Jeff Knox gets call from Augusta National bullpen

When Jeff Knox’s phone rang at 6:30 p.m. Friday, he knew the call was from Au­gusta National Golf Club headquarters.

“That’s about when they call, letting me know,” he said.

The Augusta National member and Augusta resident was told his presence would be required as a noncompeting marker for Saturday’s third round.

Knox, who holds the course record from the members’ tees with 11-under-par 61 in a nontournament round in 2003, has been the club’s marker in the Masters since 2002. That year, while playing with Craig Stadler, Knox holed out a wedge shot for eagle on the par-5 eighth, which is the highlight of his career as a marker, he said.

Augusta National uses a marker when there is an odd number of players for the weekend rounds (there were 63 this year). A marker, who plays from the same tees as the player, serves three purposes: He keeps the participant’s scorecard, gives him someone to play with and helps with the pace of play.

“The main thing is try to stay out of the competitor’s way and make sure I keep his score correct,” Knox said.

On Saturday, Knox played with U.S. Amateur champion Kelly Kraft in the day’s first pairing.

Kraft, who plays for South­ern Methodist University and will turn pro after Sunday’s final round, made double bogey on the 18th hole for 77. Knox didn’t have an official score, but he said he shot 75 – if you count the tap-in bogey putt he picked up without holing out on No. 7.

This was Knox’s ninth round as a marker, but the first he played with a fellow amateur. It was also the first time he spoke to the media afterward.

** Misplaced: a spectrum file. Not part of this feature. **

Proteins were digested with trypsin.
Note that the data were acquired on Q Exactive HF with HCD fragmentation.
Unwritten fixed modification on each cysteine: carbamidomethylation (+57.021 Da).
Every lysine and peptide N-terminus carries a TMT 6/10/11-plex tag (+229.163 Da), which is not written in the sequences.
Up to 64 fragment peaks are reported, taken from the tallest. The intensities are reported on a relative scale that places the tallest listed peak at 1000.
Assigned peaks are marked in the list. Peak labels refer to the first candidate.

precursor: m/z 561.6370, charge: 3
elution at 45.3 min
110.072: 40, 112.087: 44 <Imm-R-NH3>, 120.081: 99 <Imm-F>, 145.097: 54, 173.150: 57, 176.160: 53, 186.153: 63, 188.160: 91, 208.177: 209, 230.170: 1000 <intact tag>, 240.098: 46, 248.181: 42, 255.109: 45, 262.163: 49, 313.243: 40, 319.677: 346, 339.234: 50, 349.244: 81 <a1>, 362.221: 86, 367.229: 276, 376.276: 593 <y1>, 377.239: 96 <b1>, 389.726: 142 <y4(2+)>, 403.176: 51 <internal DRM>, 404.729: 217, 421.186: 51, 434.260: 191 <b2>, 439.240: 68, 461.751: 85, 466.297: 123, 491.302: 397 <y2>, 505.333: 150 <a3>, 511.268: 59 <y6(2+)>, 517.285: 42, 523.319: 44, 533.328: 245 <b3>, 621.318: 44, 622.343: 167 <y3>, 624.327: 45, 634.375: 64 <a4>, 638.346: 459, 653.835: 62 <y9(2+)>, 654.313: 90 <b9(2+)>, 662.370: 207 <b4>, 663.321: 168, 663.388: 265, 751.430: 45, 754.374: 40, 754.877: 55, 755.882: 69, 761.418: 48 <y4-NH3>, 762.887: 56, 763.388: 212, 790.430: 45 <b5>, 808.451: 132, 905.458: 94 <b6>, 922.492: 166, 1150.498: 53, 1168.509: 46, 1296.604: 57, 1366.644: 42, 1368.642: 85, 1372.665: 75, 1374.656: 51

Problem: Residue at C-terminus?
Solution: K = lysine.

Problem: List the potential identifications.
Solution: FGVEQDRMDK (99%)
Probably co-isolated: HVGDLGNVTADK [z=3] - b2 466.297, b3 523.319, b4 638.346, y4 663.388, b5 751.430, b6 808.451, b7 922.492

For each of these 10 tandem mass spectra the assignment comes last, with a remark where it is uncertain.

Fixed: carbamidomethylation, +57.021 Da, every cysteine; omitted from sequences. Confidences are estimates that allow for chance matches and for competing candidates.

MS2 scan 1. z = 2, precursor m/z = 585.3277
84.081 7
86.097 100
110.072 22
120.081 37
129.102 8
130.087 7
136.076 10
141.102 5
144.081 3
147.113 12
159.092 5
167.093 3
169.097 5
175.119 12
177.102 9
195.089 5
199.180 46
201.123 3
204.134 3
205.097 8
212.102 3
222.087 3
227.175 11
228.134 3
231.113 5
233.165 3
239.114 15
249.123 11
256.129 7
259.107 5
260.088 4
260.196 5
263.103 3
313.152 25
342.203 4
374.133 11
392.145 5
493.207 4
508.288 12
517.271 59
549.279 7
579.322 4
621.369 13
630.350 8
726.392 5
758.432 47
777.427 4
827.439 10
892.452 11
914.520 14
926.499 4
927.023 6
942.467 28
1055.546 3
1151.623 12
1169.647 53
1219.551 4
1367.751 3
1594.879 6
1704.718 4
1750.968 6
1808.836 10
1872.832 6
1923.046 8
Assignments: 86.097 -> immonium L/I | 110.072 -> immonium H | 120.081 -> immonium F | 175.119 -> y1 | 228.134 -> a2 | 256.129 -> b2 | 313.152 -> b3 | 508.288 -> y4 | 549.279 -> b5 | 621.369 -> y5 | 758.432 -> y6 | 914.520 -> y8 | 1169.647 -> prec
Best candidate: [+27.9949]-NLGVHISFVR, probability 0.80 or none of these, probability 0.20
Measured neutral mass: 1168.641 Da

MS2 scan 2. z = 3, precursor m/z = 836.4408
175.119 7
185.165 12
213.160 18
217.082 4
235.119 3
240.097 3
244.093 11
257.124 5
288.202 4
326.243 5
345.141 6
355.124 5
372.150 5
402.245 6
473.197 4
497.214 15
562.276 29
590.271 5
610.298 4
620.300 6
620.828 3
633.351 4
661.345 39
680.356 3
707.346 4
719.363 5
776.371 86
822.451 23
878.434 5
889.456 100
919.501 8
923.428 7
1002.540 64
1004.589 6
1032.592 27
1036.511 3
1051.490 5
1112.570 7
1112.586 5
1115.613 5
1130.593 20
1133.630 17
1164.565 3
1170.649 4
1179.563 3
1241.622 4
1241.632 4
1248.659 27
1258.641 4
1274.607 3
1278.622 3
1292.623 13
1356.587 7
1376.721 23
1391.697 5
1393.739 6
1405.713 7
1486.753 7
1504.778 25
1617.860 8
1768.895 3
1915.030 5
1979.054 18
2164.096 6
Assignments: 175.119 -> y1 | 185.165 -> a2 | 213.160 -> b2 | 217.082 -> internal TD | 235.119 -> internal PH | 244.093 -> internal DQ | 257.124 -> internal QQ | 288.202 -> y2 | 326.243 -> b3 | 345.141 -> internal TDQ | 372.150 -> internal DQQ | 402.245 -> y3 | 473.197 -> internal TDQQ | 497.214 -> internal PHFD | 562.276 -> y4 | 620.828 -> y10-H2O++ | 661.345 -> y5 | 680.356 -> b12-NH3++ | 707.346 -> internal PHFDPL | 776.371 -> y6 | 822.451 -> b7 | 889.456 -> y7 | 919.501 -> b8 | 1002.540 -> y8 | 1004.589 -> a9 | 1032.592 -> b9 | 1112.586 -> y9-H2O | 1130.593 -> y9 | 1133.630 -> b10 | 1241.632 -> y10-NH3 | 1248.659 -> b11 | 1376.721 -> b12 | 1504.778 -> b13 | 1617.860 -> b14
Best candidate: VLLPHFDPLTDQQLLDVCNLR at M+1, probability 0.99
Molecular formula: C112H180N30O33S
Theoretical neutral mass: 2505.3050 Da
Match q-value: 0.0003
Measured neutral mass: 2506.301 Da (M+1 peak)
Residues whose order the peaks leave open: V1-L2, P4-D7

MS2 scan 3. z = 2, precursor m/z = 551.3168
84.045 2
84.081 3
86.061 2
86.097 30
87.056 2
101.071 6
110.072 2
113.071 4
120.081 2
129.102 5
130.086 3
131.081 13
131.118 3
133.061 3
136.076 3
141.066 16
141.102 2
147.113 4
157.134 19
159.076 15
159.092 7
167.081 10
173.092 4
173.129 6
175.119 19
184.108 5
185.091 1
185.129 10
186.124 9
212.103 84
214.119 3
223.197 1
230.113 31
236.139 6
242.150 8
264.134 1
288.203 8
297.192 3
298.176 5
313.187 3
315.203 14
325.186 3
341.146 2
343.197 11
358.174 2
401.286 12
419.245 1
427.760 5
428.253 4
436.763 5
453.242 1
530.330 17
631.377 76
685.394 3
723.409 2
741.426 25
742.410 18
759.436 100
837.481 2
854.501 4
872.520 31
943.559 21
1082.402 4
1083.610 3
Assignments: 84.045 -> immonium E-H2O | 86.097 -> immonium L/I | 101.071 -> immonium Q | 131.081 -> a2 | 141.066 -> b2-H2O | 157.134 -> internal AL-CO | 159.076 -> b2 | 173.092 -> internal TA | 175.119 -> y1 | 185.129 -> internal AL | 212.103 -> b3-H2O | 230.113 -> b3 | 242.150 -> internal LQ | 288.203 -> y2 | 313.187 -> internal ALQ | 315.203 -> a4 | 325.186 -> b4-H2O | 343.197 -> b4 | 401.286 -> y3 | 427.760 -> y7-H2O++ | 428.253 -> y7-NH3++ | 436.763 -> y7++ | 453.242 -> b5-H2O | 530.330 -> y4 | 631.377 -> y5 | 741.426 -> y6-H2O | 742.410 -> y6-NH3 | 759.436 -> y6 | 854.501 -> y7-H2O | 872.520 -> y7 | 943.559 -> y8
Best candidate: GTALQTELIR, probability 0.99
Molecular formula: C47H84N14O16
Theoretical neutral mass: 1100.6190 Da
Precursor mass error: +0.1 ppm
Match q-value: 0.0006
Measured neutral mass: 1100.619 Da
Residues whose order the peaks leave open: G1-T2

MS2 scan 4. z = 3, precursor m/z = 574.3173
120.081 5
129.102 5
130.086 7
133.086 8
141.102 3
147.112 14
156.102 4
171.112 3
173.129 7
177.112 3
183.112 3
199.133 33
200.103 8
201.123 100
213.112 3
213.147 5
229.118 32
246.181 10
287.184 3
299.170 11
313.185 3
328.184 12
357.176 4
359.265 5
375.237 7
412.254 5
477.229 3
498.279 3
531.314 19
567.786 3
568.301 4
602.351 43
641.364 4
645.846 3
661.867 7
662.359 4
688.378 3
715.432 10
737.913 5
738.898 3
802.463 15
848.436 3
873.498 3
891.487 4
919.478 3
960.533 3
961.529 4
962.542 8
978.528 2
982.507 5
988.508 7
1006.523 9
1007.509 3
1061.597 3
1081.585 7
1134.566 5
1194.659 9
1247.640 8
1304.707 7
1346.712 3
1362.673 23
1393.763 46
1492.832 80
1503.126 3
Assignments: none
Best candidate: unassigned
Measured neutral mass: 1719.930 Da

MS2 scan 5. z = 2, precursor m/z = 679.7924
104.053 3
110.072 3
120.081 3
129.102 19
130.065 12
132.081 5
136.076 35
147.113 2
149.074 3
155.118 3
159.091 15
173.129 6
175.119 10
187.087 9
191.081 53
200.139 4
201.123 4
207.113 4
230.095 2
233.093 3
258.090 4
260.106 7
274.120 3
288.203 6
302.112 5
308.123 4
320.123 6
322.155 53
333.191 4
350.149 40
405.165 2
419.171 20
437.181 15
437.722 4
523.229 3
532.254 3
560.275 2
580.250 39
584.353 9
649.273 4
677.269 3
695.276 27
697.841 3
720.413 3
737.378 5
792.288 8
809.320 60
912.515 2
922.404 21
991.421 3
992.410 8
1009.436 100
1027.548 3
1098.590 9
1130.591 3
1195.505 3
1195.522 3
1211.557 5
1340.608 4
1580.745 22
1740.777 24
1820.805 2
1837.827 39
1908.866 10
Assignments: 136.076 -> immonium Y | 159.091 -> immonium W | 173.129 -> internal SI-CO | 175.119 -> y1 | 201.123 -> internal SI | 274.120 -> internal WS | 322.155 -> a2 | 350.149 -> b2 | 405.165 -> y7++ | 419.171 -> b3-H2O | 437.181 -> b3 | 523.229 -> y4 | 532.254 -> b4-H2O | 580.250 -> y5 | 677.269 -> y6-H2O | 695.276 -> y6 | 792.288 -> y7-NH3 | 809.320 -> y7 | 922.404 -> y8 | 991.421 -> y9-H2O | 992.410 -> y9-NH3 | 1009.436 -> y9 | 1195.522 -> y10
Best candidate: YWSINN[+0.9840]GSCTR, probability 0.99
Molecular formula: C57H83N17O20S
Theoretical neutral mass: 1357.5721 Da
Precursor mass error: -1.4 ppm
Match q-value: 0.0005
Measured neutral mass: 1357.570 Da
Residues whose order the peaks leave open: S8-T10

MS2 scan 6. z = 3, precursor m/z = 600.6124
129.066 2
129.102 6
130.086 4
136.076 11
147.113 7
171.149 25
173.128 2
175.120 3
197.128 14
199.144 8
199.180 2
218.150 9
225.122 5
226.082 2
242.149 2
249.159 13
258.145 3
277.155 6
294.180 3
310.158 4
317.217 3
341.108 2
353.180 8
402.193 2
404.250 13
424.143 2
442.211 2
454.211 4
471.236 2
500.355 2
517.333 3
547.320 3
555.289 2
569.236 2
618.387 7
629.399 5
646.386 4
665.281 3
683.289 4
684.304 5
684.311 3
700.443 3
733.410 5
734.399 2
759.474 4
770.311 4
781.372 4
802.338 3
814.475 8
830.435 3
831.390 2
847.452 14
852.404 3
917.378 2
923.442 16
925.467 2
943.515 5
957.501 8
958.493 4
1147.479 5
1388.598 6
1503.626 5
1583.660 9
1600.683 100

“It’s fun to be out here,” said Knox, 49, a two-time Georgia Mid-Ama­teur champion and the executive director of the Knox Foun­dation in Augusta. “I guess it’s the next best thing to playing in the tournament by qualifying. Of course, that is my ultimate goal to do that. I’m running out of time to do that.”

How nervous is Knox playing in front of the gallery lining every hole?

“I’ve played in a good bit of competition, of course, but nothing like this,” he said. “The first couple of holes is a little nerve-racking. The first shot on No. 1, definitely. You just want to elevate the ball, that’s my goal. Get it off the tee.”

The nerves didn’t show Sat­ur­day, at least not early. The two birdies in the round came in the first five holes (Nos. 2 and 5, where he hit a spectacular blind second shot to within three feet of the pin). He had bogeys on Nos. 1, 7, 12, 17 and 18.

“We had a good day,” Knox said. “We didn’t finish very
good, so we’re both disappointed. I’m especially disappointed with his finish there.”
This was one of the few times Knox already knew his partner. He had met Kraft in September when Kraft played in the Walker Cup in Aber­deen, Scotland. They played a practice round at Au­gus­ta National on March 30.

“It was nice to get reunited with him,” Knox said.

Kraft, who opened with rounds of 74-75 to make the cut on the number, knew he’d be with Knox when he saw the pairings Friday evening showing him with a marker.

“Kelly texted me last night saying, ‘Looking forward to playing with you,’ ” Knox said.

Kraft, playing in the third-to-last group Friday, had to make a six-foot bogey putt on the 18th hole to make the cut. Had he missed the putt, there would have been an even number of players for the weekend – leaving Knox out, too.

“He got us both in,” Knox said. “I thanked him for that.”

Knox’s services as a marker won’t be needed for the final round. Gary Woodland withdrew after Saturday’s round because of injury, leaving the Masters field with an even number of players.

Whenever Knox serves as a marker, he is assured of having a respectable gallery following him.

“Lot of family and friends out here, and that makes it fun,” he said. “I’ve got a lot of friends working out here, and I see them on certain holes. They’re not following me, but they’re encouraging me along the way.”